‘We had cryotherapy chambers fitted at the club, beetroot shots — which I think Leicester were talking about (following their title win in 2016) — we were doing that in 2003-04,’ continues Davies.

Bolton’s combative style won few admirers but Allardyce’s work behind the scenes did. Alongside the science and stats, there was fun. Allardyce would often allow players and staff to toast victory with a drink. ‘He’d randomly pull one or two people in to test them for alcohol. He said it was random but it was me or Kevin Nolan normally,’ says Davies. ‘He’d just have a laugh about it.

‘Some days, rather than going to training if the weather was bad, we’d just have a pool competition or a quiz.’

Results, though, were extraordinary. In the three full seasons Davies spent under Big Sam, Bolton’s worst Premier League finish was eighth. When he resigned in April 2007, they sat fifth.

Davies scored against Bayern Munich in the 2007-2008 UEFA Cup with the club drawing 2-2

Arsene Wenger’s Arsenal seemed particularly vulnerable to the Reebok Stadium’s suffocating air. Between September 2004 and January 2007, Bolton won four of their eight meetings, losing only once.

‘Arsenal went from Patrick Vieira, Emmanuel Petit, Tony Adams and this really tough, physical, hard-to-beat team to having a bit of softness,’ says Davies.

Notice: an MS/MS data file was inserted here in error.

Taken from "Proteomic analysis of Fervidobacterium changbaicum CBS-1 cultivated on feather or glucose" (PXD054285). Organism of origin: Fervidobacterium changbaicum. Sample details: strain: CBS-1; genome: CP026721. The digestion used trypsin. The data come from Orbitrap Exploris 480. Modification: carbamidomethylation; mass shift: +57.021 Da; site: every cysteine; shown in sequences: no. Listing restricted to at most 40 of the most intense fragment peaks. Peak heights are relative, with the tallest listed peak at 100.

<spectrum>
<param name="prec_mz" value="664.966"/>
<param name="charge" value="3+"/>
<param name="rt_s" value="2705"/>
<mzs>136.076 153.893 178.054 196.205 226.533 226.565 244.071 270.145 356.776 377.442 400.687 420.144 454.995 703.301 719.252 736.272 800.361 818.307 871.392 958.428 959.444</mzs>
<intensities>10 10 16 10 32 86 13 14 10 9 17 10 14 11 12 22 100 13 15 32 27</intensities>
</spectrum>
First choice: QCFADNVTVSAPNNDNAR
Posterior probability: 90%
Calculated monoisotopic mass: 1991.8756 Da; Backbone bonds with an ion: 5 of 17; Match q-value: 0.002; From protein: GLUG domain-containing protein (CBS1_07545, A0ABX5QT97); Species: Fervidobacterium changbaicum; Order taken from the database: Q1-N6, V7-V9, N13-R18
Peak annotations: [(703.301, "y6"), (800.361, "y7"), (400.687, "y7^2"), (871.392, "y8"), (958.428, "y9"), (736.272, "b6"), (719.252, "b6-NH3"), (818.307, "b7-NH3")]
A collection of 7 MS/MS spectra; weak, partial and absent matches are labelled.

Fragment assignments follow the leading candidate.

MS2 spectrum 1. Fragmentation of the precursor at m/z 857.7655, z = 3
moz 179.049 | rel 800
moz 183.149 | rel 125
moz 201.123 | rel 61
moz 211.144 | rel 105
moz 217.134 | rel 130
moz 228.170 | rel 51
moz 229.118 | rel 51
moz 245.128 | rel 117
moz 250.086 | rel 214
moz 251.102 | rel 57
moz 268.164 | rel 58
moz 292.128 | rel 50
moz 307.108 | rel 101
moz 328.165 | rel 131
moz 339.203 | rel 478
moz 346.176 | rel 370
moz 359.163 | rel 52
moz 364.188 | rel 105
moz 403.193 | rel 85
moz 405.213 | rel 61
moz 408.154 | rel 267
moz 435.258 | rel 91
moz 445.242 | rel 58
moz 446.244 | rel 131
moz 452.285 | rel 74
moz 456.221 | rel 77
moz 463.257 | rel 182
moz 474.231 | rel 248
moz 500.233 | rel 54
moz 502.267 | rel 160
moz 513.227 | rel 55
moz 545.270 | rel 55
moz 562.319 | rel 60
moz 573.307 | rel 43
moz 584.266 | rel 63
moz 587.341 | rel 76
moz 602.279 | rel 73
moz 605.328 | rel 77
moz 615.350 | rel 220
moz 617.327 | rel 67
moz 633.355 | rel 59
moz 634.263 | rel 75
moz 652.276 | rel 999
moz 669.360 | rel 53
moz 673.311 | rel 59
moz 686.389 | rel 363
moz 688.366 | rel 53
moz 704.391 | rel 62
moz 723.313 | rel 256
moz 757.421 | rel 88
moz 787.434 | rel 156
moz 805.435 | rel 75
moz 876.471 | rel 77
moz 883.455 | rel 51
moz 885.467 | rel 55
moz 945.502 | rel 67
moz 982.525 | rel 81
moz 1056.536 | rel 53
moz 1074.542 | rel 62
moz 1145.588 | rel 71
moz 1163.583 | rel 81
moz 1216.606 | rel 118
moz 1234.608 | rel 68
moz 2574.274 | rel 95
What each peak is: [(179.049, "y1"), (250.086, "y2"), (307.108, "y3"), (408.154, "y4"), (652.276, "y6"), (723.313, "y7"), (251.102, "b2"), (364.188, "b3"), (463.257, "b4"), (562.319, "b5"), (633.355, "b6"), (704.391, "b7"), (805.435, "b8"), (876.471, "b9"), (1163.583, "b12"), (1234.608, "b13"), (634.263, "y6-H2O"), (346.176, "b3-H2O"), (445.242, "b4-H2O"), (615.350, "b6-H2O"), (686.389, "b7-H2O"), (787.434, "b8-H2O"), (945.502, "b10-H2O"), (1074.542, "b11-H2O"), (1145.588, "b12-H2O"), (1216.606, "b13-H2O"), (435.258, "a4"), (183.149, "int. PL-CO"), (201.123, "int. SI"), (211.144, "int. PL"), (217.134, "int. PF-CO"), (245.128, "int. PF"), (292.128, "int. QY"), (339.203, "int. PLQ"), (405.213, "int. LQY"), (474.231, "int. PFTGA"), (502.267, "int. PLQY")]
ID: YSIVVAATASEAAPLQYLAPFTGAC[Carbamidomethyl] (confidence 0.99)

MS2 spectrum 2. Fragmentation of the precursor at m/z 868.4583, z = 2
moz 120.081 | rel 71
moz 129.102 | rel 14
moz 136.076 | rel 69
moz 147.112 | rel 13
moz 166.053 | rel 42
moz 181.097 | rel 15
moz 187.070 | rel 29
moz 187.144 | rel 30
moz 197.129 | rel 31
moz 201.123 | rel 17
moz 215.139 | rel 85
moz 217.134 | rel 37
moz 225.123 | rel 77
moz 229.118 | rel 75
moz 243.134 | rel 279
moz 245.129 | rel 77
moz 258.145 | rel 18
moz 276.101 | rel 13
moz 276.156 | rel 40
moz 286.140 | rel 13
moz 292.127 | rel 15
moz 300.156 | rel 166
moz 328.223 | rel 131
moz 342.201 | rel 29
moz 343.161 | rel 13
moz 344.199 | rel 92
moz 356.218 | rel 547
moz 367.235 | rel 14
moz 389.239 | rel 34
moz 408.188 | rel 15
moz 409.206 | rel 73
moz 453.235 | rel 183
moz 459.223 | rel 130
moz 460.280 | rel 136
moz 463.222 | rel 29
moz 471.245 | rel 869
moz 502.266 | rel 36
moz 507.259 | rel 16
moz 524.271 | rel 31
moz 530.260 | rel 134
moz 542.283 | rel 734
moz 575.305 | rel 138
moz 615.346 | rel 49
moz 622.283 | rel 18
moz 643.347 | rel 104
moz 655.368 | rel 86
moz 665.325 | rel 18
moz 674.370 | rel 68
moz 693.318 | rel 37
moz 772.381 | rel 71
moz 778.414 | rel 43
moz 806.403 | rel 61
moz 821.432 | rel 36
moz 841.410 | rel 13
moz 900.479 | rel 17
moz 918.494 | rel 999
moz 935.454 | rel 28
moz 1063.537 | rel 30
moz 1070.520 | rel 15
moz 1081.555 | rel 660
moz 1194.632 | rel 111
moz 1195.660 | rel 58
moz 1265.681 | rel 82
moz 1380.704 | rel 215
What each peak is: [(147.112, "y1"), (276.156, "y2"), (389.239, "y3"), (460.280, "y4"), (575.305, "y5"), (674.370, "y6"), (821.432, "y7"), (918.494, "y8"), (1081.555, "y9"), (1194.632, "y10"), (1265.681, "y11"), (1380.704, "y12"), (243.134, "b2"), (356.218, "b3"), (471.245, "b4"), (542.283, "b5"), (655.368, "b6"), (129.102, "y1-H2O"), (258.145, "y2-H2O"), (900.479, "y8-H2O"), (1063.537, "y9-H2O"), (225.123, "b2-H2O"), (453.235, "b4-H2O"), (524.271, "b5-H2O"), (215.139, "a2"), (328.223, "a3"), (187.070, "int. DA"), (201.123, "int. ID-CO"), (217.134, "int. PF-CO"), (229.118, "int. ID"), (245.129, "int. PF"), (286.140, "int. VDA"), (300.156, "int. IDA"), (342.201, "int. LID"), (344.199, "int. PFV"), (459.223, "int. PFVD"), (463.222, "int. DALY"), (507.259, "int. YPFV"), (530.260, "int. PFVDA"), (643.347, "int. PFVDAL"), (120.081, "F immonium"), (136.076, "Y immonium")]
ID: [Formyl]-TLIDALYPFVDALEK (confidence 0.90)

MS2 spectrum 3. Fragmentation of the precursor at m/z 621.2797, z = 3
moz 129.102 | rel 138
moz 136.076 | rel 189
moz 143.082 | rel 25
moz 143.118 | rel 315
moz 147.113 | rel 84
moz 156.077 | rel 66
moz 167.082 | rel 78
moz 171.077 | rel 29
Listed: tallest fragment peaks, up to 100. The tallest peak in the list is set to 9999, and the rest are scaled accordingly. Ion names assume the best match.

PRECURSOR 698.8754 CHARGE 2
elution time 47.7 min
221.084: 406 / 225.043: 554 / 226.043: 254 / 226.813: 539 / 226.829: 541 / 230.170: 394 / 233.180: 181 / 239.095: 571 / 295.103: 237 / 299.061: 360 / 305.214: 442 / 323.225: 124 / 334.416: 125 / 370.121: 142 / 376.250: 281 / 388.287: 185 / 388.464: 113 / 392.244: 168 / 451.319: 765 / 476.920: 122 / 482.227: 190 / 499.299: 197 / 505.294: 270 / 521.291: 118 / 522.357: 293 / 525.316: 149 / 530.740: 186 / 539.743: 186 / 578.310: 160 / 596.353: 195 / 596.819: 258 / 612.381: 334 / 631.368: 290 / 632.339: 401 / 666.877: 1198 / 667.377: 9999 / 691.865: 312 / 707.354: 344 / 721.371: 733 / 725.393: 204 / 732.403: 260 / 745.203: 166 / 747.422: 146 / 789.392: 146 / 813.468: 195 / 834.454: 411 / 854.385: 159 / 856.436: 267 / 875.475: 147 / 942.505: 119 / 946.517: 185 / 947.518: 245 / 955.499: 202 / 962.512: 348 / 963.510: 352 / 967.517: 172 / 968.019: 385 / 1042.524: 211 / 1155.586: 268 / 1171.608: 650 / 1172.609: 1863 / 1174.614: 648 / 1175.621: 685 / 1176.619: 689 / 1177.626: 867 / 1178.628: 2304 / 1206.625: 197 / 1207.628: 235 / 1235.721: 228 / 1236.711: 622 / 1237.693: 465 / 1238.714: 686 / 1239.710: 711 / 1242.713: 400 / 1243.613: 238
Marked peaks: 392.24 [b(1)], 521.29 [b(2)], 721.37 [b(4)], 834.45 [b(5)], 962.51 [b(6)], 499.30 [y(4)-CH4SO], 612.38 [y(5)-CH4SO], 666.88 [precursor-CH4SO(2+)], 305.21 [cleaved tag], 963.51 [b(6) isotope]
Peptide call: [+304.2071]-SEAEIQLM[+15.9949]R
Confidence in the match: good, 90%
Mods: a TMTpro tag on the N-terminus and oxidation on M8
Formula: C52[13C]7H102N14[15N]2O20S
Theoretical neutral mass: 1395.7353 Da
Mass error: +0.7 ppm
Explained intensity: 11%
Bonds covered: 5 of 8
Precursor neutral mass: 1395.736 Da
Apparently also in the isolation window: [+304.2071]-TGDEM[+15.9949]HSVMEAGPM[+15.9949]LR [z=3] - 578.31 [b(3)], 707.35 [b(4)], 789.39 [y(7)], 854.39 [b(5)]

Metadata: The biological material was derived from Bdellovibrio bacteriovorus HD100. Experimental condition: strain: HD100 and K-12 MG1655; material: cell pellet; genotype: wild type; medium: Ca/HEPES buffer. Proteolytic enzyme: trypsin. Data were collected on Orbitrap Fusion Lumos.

‘In the rain and cold, you felt they didn’t quite fancy it.’

In the 13 years since Big Sam’s departure, Bolton have nosedived to League Two and near-extinction. But his legacy took some time to fade. In the 2007-08 UEFA Cup, under Gary Megson, Davies scored at the Allianz Arena as Bolton drew with Bayern Munich before beating Atletico Madrid over two legs.

The striker’s form held well into his thirties, when Capello’s head was turned.

When Davies eventually retired in 2015 after 820 games, 150 goals and 605 fouls (the second most in Premier League history), he had enough memorabilia to kit out a division. Much of it has been auctioned off, but a few precious items remain on show. Including that solitary white shirt.